Patten said he would like to speak with the Keene police officer involved in the most recent shooting. The Attorney General’s Office is withholding the officer’s name until the preliminary investigation is released Monday.

“Most guys go through their whole career and don’t pull the trigger,” Patten said. “It’s an unfortunate thing when you have to do that, but I guess it happens every day across the country.”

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By PHILLIP BANTZ
Sentinel Staff

The Keene Sentinel: February 04, 2010

The man killed during a standoff with police Tuesday night in Keene was a father of four and the son of a veteran police officer.

A Keene police officer shot Charles E. “Chuck” Turcotte, 39, while he held a knife to his ex-girlfriend’s throat at her residence on 48 Spruce St., said Senior Assistant Attorney General Janice K. Rundles.

Turcotte died from a single gunshot wound to his head, according to N.H. Chief Medical Examiner Thomas A. Andrew. His death has been classified as a homicide.

The ex-girlfriend and homeowner, identified by property records and friends as Hae Kyong Whitcomb, was not injured and neither were her teenage son and daughter, who were inside the residence during the incident, Rundles said.

The Attorney General’s Office is withholding the identities of the ex-girlfriend, her children and the Keene officer who shot Turcotte during the standoff.

When asked to explain why the officer is not being identified, Rundles said: “We’re still conducting interviews. We’re still looking at records.”

The officer involved in the shooting has been placed on administrative leave, which is standard procedure in police-involved shootings.

One of the teens inside the residence called 911 at 9:42 p.m., and said Turcotte had broken into the house and was threatening Whitcomb, Rundles said.

Rundles said two officers were initially sent to Whitcomb’s house after the 911 call, and two others were there when the shooting occurred. She said the standoff was “fairly brief,” but declined to provide a timeline.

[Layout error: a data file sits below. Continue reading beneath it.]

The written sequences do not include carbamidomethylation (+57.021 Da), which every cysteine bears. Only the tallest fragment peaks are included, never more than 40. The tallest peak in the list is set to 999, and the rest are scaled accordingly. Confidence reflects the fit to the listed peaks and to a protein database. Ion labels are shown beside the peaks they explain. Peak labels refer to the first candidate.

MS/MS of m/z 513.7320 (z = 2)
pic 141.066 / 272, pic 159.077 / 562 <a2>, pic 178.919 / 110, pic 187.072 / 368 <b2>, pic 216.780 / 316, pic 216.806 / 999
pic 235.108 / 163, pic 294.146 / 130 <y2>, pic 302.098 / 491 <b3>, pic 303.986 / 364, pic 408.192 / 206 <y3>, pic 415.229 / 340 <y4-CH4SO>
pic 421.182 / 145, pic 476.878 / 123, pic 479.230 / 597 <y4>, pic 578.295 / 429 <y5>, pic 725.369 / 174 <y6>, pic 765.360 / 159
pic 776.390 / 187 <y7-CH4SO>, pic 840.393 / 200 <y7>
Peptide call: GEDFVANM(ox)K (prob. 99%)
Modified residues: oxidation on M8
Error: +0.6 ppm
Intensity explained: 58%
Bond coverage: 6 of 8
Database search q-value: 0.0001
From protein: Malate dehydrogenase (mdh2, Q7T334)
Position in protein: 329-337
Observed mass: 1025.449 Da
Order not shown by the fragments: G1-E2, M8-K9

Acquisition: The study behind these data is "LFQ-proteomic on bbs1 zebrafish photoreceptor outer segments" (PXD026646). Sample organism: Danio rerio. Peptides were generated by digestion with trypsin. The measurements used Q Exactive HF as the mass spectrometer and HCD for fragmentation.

Witnesses said more than a dozen police cruisers were parked outside the house after the shooting.

Turcotte’s father, Roger A. Turcotte, was working as a lieutenant with the Stoddard Police Department and as a sergeant with the Roxbury Police Department when he died in March 2007. His law enforcement career began in 1995, when he was hired by the Cheshire County Sheriff’s Office. He went on to serve as a police officer in Nelson, Surry and Winchester.

Charles Turcotte worked as a carpenter and lived in Keene. He fathered two children, a son, 10, and a daughter, 8, with his ex-wife, Tracy, of Swanzey, according to court documents in a divorce and child support payment case at Cheshire County Superior Court.

Charles and Tracy Turcotte filed for divorce in May 17, 2005, citing irreconcilable differences. She could not be reached for comment.

Turcotte also had two daughters, ages 12 and 14, with a former girlfriend, Jennifer L. Garner of Swanzey.

In 1993, Garner filed for a restraining order against Turcotte. Details in the case were not available because the file at Keene District Court was destroyed in 2002.

Garner’s longtime partner, Greg Willette, said Turcotte was a loving father who relished the time he spent with his daughters.

“He enjoyed taking them camping,” he said. “The girls really looked up to him. He was greatly loved. Even Jen, who hasn’t been with him for years, still cared for him. … He had a lot of friends in the Keene area. He was a funny guy. He was good at lifting other people’s spirits up, except for his own.”

Turcotte and Whitcomb had dated for two years and lived together until last month, when their relationship fell apart and he moved out of her house, Willette said.

“I just think Chuck loved really hard and was having a hard time letting go,” he said.

An employee at a neighborhood market near Spruce Street said Turcotte came into the store last week and talked about having a bad breakup with Whitcomb.

“He wasn’t very happy about it,” said the employee, who requested anonymity.